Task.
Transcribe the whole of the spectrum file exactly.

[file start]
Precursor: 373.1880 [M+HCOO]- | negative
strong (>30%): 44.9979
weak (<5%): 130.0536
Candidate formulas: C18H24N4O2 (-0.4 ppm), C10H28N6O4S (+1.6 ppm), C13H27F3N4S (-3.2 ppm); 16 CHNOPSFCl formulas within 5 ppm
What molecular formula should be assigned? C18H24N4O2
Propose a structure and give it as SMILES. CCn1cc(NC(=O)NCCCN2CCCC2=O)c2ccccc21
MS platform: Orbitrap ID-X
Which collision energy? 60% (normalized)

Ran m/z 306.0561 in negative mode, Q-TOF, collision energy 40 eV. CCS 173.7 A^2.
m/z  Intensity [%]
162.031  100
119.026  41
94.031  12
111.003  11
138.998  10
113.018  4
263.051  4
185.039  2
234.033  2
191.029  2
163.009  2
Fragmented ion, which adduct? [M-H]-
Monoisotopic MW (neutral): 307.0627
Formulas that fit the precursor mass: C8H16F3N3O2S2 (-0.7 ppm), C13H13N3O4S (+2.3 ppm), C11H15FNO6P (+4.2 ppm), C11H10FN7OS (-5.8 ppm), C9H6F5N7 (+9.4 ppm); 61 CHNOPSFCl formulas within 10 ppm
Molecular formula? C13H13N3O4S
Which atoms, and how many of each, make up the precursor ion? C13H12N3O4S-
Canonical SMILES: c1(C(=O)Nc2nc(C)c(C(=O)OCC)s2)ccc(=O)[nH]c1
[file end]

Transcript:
Precursor: 373.1880 [M+HCOO]- | negative
strong (>30%): 44.9979
weak (<5%): 130.0536
Candidate formulas: C18H24N4O2 (-0.4 ppm), C10H28N6O4S (+1.6 ppm), C13H27F3N4S (-3.2 ppm); 16 CHNOPSFCl formulas within 5 ppm
What molecular formula should be assigned? C18H24N4O2
Propose a structure and give it as SMILES. CCn1cc(NC(=O)NCCCN2CCCC2=O)c2ccccc21
MS platform: Orbitrap ID-X
Which collision energy? 60% (normalized)

Ran m/z 306.0561 in negative mode, Q-TOF, collision energy 40 eV. CCS 173.7 A^2.
m/z  Intensity [%]
162.031  100
119.026  41
94.031  12
111.003  11
138.998  10
113.018  4
263.051  4
185.039  2
234.033  2
191.029  2
163.009  2
Fragmented ion, which adduct? [M-H]-
Monoisotopic MW (neutral): 307.0627
Formulas that fit the precursor mass: C8H16F3N3O2S2 (-0.7 ppm), C13H13N3O4S (+2.3 ppm), C11H15FNO6P (+4.2 ppm), C11H10FN7OS (-5.8 ppm), C9H6F5N7 (+9.4 ppm); 61 CHNOPSFCl formulas within 10 ppm
Molecular formula? C13H13N3O4S
Which atoms, and how many of each, make up the precursor ion? C13H12N3O4S-
Canonical SMILES: c1(C(=O)Nc2nc(C)c(C(=O)OCC)s2)ccc(=O)[nH]c1